Blame cable news for over­dra­ma­tized elec­tion

Daily Local News (West Chester, PA) - - OPINION - Gene Lyons Arkansas Times

As the na­tional po­lit­i­cal melo­drama drew near its end, a some­time email cor­re­spon­dent in Texas wor­ried about my safety. An ux­o­ri­ous older gen­tle­man with a love of horses and a weak­ness for con­spir­acy the­o­ries, he was al­ways puz­zled and of­ten an­gered by my apos­tasy.

“Be­ing down there in Arkansas,” he warned, “you may not like the way Trump’s sup­port­ers re­spond if they’ve been read­ing your columns.”

I an­swered that while I’ve been mak­ing my views clear for decades, “I’ve never even had any­body speak to me rudely about it.”

The ru­ral county I called home for the past nine years has no stop­lights, and lots more cows than peo­ple. It voted two to one for Mitt Rom­ney in 2008, and doubt­less fa­vored Trump too. (Al­though not the African-Amer­i­can precincts around our place.) But it’s con­sid­ered rude to ar­gue about pol­i­tics or re­li­gion. Peo­ple just don’t do it. I had neigh­bors and friends I spoke with reg­u­larly whose po­lit­i­cal views I could only guess at.

Only a hand­ful of peo­ple who agreed with my columns ever men­tioned them. Other­wise, well, I take good care of my an­i­mals, and while not real handy with a chain­saw, I’m very good at catch­ing es­caped horses and herd­ing cows back home. Also, ev­ery­body likes my wife. On bal­ance, then, not a bad old boy for a trans­planted Yan­kee.

My Texas cor­re­spon­dent nev­er­the­less pre­dicted rough times ahead.

“The peo­ples of the world,” he added, “ain’t go­ing to go qui­etly into one world glob­al­ism.”

A chimeri­cal fear, of course. Any­body with a lick of sense knows global govern­ment isn’t re­motely pos­si­ble. Na­tion states are frag­ment­ing all over the world. How­ever, the­o­log­i­cal anti-com­mu­nism has mor­phed into a gen­er­al­ized fear of The Other, sym­bol­ized by Barack Obama and trans­ferred to Hil­lary Clin­ton -- prob­a­bly the most lied-about Amer­i­can politi­cian since FDR, or maybe Lin­coln.

I urged him not to send his money to fight this imag­i­nary threat.

But never fear, there’s a guy named Terry in Penn­syl­va­nia who’s keep­ing up the honor of crank email­ers ev­ery­where. To hear him tell it, Terry -- a teacher, coach and com­bat vet­eran, he says -- is itch­ing to give me a beat­ing:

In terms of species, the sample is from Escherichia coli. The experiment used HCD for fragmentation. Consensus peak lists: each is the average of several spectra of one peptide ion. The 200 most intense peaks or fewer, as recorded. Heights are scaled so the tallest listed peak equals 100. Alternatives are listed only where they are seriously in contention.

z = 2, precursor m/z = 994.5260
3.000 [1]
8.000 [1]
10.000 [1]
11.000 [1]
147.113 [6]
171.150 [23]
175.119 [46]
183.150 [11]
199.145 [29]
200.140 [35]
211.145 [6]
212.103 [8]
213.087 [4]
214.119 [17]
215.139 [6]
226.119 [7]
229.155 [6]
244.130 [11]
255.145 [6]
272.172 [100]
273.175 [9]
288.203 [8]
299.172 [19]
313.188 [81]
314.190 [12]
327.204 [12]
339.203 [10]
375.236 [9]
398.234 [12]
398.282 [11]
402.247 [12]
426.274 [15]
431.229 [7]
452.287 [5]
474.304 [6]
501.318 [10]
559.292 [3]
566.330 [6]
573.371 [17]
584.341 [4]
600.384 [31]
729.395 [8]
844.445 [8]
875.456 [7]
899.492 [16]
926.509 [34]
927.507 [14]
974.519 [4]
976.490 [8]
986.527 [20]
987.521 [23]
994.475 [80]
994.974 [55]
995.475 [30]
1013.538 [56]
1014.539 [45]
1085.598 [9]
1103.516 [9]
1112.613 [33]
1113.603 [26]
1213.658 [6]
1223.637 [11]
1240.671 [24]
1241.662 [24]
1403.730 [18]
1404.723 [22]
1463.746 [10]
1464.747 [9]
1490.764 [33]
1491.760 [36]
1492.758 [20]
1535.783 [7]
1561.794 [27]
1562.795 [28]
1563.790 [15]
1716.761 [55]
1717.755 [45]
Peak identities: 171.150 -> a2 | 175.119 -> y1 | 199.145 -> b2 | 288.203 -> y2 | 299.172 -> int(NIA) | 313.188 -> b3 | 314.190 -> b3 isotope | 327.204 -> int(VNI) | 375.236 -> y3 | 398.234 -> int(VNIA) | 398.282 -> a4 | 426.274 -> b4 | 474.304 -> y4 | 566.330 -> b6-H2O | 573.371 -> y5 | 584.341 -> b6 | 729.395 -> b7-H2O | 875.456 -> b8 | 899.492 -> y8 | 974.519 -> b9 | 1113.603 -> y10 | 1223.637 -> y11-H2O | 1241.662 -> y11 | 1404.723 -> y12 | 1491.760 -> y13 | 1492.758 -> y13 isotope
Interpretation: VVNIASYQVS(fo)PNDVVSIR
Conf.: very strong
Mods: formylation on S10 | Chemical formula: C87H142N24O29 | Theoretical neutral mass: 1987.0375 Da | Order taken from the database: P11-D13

“If you saw me in per­son ... I would show you what a tough guy, real man, looks like. I train with weights 5 days a week and mar­tial arts 3 days a week. Also, a for­mer Marine who has dodged en­emy sniper fire. I could breathe on your scrawny ass and send you to the ground. You’re too scared to meet me per­son with­out bring­ing law en­force­ment, that’s what women do. Big talk from a closet homo, in deep love with Bill Cosby Clin­ton.”

Um, scrawny? No. But of course I’m never go­ing to see Terry in per­son, be­cause guys who send threat­en­ing emails ... Well, they send threat­en­ing emails. It goes with the ter­ri­tory. Al­ways has.

Sure, there’s been a lot of that this elec­tion year. How­ever, jour­nal­ists who ought to know bet­ter are tak­ing this ex­cit­ing voter anger theme more se­ri­ously than they should. Obama’s the most pop­u­lar pres­i­dent since Rea­gan, and for good rea­son. But if you promise to put peo­ple on na­tional TV to vent, then vent they surely will.

The Wash­ing­ton Post’s Paul Farhi re­cently doc­u­mented the cable net­works’ “un­prece­dented prof­its.” CNN is ex­pected to clear $1 bil­lion, Fox News $1.67 bil­lion, and MSNBC $279.6 mil­lion from stag­ing this de­grad­ing but ex­cit­ing spec­ta­cle. Any ques­tions? So far, how­ever, it’s still just a TV show.

Arkansas Times colum­nist Gene Lyons is a Na­tional Mag­a­zine Award win­ner and co-author of “The Hunt­ing of the Pres­i­dent” (St. Martin’s Press, 2000). You can email Lyons at eu­gene­lyons2@ya­hoo.com.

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